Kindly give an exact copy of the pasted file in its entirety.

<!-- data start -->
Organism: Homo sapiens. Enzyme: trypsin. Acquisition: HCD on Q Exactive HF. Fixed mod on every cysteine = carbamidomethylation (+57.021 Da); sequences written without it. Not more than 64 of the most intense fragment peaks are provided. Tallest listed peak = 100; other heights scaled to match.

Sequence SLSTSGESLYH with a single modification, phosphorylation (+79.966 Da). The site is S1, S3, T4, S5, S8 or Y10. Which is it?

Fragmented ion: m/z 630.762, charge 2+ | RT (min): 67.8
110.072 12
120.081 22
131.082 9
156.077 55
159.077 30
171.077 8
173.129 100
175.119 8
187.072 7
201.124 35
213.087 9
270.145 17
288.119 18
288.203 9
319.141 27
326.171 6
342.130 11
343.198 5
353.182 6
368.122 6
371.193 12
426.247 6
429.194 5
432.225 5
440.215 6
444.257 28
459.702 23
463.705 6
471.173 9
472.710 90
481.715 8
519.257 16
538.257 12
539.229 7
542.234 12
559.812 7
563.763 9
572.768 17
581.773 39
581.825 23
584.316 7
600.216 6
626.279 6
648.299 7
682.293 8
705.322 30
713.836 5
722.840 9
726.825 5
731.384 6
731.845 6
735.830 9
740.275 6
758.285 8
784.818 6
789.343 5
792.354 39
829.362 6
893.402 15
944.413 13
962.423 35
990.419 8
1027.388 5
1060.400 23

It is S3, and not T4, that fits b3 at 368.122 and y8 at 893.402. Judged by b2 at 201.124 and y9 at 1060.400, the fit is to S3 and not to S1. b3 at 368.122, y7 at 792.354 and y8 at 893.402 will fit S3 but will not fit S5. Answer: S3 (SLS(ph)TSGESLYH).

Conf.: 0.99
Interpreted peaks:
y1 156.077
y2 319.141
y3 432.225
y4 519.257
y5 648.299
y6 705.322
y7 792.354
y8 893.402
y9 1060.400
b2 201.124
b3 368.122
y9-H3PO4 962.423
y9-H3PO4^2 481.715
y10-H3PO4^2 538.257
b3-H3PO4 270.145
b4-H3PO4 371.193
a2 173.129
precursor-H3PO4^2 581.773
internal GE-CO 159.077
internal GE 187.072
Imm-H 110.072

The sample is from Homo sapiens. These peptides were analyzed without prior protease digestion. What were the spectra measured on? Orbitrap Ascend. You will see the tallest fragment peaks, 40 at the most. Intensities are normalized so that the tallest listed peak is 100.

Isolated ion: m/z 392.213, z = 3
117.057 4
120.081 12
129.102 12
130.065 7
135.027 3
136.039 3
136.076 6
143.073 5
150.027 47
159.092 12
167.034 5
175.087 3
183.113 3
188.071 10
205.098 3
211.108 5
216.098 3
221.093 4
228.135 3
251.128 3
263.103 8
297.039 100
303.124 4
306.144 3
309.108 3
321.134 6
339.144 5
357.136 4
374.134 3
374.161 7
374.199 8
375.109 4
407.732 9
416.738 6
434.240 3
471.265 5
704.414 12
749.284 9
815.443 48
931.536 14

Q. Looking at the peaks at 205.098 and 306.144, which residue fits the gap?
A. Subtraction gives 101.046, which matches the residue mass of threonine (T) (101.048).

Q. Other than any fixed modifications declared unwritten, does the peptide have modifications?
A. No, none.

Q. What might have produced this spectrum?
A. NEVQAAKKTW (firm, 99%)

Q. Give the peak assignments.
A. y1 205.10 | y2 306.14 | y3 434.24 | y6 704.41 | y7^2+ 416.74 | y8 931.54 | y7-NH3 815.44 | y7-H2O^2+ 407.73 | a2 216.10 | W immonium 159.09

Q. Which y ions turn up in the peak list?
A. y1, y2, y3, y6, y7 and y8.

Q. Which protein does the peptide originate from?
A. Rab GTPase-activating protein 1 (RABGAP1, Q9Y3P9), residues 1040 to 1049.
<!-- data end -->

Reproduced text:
Organism: Homo sapiens. Enzyme: trypsin. Acquisition: HCD on Q Exactive HF. Fixed mod on every cysteine = carbamidomethylation (+57.021 Da); sequences written without it. Not more than 64 of the most intense fragment peaks are provided. Tallest listed peak = 100; other heights scaled to match.

Sequence SLSTSGESLYH with a single modification, phosphorylation (+79.966 Da). The site is S1, S3, T4, S5, S8 or Y10. Which is it?

Fragmented ion: m/z 630.762, charge 2+ | RT (min): 67.8
110.072 12
120.081 22
131.082 9
156.077 55
159.077 30
171.077 8
173.129 100
175.119 8
187.072 7
201.124 35
213.087 9
270.145 17
288.119 18
288.203 9
319.141 27
326.171 6
342.130 11
343.198 5
353.182 6
368.122 6
371.193 12
426.247 6
429.194 5
432.225 5
440.215 6
444.257 28
459.702 23
463.705 6
471.173 9
472.710 90
481.715 8
519.257 16
538.257 12
539.229 7
542.234 12
559.812 7
563.763 9
572.768 17
581.773 39
581.825 23
584.316 7
600.216 6
626.279 6
648.299 7
682.293 8
705.322 30
713.836 5
722.840 9
726.825 5
731.384 6
731.845 6
735.830 9
740.275 6
758.285 8
784.818 6
789.343 5
792.354 39
829.362 6
893.402 15
944.413 13
962.423 35
990.419 8
1027.388 5
1060.400 23

It is S3, and not T4, that fits b3 at 368.122 and y8 at 893.402. Judged by b2 at 201.124 and y9 at 1060.400, the fit is to S3 and not to S1. b3 at 368.122, y7 at 792.354 and y8 at 893.402 will fit S3 but will not fit S5. Answer: S3 (SLS(ph)TSGESLYH).

Conf.: 0.99
Interpreted peaks:
y1 156.077
y2 319.141
y3 432.225
y4 519.257
y5 648.299
y6 705.322
y7 792.354
y8 893.402
y9 1060.400
b2 201.124
b3 368.122
y9-H3PO4 962.423
y9-H3PO4^2 481.715
y10-H3PO4^2 538.257
b3-H3PO4 270.145
b4-H3PO4 371.193
a2 173.129
precursor-H3PO4^2 581.773
internal GE-CO 159.077
internal GE 187.072
Imm-H 110.072

The sample is from Homo sapiens. These peptides were analyzed without prior protease digestion. What were the spectra measured on? Orbitrap Ascend. You will see the tallest fragment peaks, 40 at the most. Intensities are normalized so that the tallest listed peak is 100.

Isolated ion: m/z 392.213, z = 3
117.057 4
120.081 12
129.102 12
130.065 7
135.027 3
136.039 3
136.076 6
143.073 5
150.027 47
159.092 12
167.034 5
175.087 3
183.113 3
188.071 10
205.098 3
211.108 5
216.098 3
221.093 4
228.135 3
251.128 3
263.103 8
297.039 100
303.124 4
306.144 3
309.108 3
321.134 6
339.144 5
357.136 4
374.134 3
374.161 7
374.199 8
375.109 4
407.732 9
416.738 6
434.240 3
471.265 5
704.414 12
749.284 9
815.443 48
931.536 14

Q. Looking at the peaks at 205.098 and 306.144, which residue fits the gap?
A. Subtraction gives 101.046, which matches the residue mass of threonine (T) (101.048).

Q. Other than any fixed modifications declared unwritten, does the peptide have modifications?
A. No, none.

Q. What might have produced this spectrum?
A. NEVQAAKKTW (firm, 99%)

Q. Give the peak assignments.
A. y1 205.10 | y2 306.14 | y3 434.24 | y6 704.41 | y7^2+ 416.74 | y8 931.54 | y7-NH3 815.44 | y7-H2O^2+ 407.73 | a2 216.10 | W immonium 159.09

Q. Which y ions turn up in the peak list?
A. y1, y2, y3, y6, y7 and y8.

Q. Which protein does the peptide originate from?
A. Rab GTPase-activating protein 1 (RABGAP1, Q9Y3P9), residues 1040 to 1049.